Tips for a Less Flagellation-Filled New Year
Resolution babble is everywhere right now: “New year, new you!” “12 ways to transform yourself in 2012!” “Turn over a new leaf in the new year!”
I’m reminded of the passage I read years ago by Pema Chodron (I paraphrase): “Self-improvement is actually a subtle form of aggression against oneself.” When I first read that it turned my brain upside down wondering how something so seemingly healthy could be, as she implied, a tad abusive.
Nowadays (and especially at this time of year), it’s easy to see it starkly with all the promises of the stunning before and after pictures you’ll soon have if you can only make the right resolutions. In short, self-improvement is usually an internal way of saying, “Be better already, would ya? You are so [enter word of choice here: lazy, fat, depressed, broke, etc.]. You suck. Go change.”
It’s not just the yearly resolutions. Think of our manic goal setting, intention repeating and general progress-hungry selves. To not have goals in life seems so fatalistic and so downright un-American that most of us breathlessly chase our next big goal without ever pausing to reflect on what it might say about our deepest beliefs about ourselves.
Are we really so untrustworthy in the presence of a tray of cookies that we need a rule to rely on about just how many of those tempting cookies we’re allowed to consume? Do we need to set up our year’s workout schedule in advance because we simply don’t believe we’ll have any internal desire to move our bodies if left to our own devices?
More often than not, resolutions wind up being the proof that we can’t trust in ourselves enough to change without wrangling ourselves into submission. At their core, our attempts at transformation can be an addiction to being at war with ourselves. They certainly aren’t doing much good in making us less fat, broke, lonely and depressed by the time the next new year rolls around.
All that said, we do love a chance to evolve and to experience life more fully, and that sure beats settling for sleepwalking through the rest of one’s life. So perhaps we need to reframe what resolutions can be in a culture addicted to before and after pictures. Since there’s plenty of prescriptive bullshit in the self help arena, I hesitate to give you some tidy how-to package to take away from this.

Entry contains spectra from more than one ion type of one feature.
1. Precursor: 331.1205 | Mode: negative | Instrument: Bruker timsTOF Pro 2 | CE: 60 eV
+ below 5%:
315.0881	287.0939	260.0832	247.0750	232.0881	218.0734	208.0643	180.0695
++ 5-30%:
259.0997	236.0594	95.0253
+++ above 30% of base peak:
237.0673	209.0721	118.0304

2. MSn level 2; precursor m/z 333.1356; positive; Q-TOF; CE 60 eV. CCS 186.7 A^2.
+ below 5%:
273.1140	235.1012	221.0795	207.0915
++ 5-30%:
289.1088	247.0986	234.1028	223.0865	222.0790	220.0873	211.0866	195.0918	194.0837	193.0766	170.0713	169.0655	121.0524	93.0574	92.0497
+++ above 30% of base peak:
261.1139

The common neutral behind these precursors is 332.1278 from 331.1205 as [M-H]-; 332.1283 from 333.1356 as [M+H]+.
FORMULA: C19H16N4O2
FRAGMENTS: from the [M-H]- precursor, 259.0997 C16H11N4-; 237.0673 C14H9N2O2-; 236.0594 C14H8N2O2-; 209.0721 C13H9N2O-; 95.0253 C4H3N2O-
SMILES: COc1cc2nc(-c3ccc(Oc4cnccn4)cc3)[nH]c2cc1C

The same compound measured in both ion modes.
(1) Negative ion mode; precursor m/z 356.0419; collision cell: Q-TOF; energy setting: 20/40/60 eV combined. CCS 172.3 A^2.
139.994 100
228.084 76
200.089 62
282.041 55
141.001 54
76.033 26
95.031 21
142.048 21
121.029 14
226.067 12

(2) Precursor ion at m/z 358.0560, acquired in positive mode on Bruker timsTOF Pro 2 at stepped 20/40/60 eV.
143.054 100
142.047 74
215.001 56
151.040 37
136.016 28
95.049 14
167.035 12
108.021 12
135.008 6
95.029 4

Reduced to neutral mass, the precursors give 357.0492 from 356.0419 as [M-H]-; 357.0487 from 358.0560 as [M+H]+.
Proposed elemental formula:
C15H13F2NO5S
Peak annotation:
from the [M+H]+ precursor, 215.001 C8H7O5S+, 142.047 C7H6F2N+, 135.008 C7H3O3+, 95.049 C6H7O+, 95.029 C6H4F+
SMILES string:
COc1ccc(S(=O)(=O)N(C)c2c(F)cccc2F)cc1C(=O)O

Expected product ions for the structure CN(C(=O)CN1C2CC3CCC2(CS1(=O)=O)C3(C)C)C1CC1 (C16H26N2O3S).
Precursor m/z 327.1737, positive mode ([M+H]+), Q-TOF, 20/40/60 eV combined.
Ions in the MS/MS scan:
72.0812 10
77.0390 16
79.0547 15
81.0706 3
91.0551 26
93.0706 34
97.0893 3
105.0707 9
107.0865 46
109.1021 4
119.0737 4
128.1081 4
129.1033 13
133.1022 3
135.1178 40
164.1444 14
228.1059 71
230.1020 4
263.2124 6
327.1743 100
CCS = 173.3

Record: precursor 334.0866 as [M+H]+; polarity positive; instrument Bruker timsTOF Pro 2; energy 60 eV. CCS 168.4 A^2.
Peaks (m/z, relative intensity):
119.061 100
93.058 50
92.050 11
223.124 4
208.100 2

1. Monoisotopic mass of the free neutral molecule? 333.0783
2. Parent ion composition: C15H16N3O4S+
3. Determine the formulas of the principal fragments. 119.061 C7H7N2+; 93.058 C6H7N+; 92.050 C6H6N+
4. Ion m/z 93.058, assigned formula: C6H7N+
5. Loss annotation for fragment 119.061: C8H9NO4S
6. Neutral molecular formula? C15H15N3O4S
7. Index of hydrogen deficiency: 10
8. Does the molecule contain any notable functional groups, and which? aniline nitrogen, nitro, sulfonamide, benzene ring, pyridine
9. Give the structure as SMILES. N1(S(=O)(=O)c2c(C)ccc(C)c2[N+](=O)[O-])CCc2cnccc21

So instead, here are some options for a less flagellation-filled New Year:
• Listen instead of declaring war.
Are you feeling the desire to eat five doughnuts? How about instead of promising yourself that you’ll go on a 70-day juice fast after you finish them, you instead ask yourself the question, “If I’m not hungry, and that food is going to make me feel awful, why do I want it? What is it I’m really craving?” I have no idea what the answer would be for any individual—and maybe you would wind up choosing to eat the doughnuts anyway—but I know that by posing a question, and then listening to the answer with compassion, that you are at least one step closer to ending the war with yourself. And that’s not too shabby.
• Decide on a theme for the year.
Instead of listing goals for every category of your life ad nauseum, why not instead decide on the one larger theme that you would like to invite in for 2012? With this you can energetically crack the door open to new possibilities without striving and sweating your way to “success.” Do you want to cultivate more patience, joy, presence, or compassion? Then pick it as your theme and bring yourself back to it throughout the year. I’ve done this for ages now and I can say that when I hold that intention all year, magic can happen without my prescribing exactly how it should unfold and being attached to what the end result looks like.
• Notice your end of 2011 snapshot.
Take a mental still frame of where you are right now and what gladness it brings you instead of spending that time projecting all over the future. Write it down if you wish and have a moment of presence. Note: this isn’t a past tense exercise (“this year I got a job promotion, fell in love, etc.”) but instead a present tense noticing. For example: “As I sit down to write this I notice that I am grateful for work that I love, a beautiful home and I look pretty snazzy in these pants.”
• Lighten up.
Instead of browbeating, flagellating, and otherwise contorting yourself, choose a little levity. At the very least, allow yourself to giggle when you notice your striving, (internal) trash talking and goal setting ways.
Brooke Thomas is a Rolfing practitioner, a helper-outer of other holistic practitioners over at the Practice Abundance Course, and the founding editor of The 11 Project, which is seeking out the best of what humanity is up to.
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